Most people’s weight fluctuates over time, and there is probably no need to panic if you’ve eaten a few extra biscuits this afternoon. However, this news, based on a large study of European adults, using a novel genetic technique, may be of concern for those who are a little overweight in the longer term.
Researchers used the new genetic technique to attempt to get round the fact that weight gain could both cause heart disease and be a result of it, and the issue is that it is difficult to prove that weight gain is causing heart disease.
The technique used in this study “Mendelian randomisation”, focuses on genes rather than lifestyle factors. This, in theory, allows researchers to strip away outside influences and focus on the direct effect of obesity in causing cardiovascular diseases.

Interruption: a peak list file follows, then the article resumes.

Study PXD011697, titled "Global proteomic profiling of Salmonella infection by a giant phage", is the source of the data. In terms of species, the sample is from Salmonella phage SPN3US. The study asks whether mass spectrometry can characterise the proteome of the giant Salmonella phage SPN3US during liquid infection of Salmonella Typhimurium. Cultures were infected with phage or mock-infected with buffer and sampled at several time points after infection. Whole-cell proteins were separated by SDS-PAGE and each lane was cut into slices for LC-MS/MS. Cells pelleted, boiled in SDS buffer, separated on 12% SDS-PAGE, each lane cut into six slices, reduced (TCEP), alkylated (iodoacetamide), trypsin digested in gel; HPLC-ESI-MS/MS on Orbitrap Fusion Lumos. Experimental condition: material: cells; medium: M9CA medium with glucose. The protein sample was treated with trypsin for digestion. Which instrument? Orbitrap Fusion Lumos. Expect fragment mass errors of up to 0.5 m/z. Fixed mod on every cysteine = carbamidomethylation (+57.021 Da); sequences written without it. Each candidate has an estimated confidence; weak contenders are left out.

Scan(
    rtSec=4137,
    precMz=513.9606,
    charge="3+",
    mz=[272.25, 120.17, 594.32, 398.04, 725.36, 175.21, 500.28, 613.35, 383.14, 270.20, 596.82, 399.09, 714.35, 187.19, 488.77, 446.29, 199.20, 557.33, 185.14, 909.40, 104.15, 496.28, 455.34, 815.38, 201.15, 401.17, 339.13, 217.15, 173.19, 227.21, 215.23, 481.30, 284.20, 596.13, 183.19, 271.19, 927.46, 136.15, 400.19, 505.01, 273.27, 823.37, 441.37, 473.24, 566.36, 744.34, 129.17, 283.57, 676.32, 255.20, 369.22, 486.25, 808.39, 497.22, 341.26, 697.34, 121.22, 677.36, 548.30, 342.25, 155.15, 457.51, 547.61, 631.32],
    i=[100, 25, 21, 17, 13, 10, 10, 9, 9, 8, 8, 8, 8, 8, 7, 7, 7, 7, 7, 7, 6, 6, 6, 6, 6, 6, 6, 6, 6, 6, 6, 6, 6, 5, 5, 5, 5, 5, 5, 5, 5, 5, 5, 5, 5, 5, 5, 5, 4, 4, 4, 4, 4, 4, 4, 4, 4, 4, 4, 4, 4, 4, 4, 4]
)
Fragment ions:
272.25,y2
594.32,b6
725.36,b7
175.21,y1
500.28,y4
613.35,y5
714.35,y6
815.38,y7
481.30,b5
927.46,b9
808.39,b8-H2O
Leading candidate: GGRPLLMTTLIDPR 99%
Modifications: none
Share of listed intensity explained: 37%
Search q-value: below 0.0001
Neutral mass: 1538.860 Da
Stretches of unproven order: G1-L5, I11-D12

Based on the data the study revealed, researchers estimated that for each one unit rise in body mass index (BMI) the risk of experiencing heart failure increased by 17%.
It also found that being fatter increased the risk of developing other cardiovascular diseases such as type 2 diabetes.
The research has some limitations: the method used involves a range of assumptions that could introduce some degree of error and affect the results.
However, overall this study provides additional evidence that obesity has a causal influence on a number of different cardiovascular diseases.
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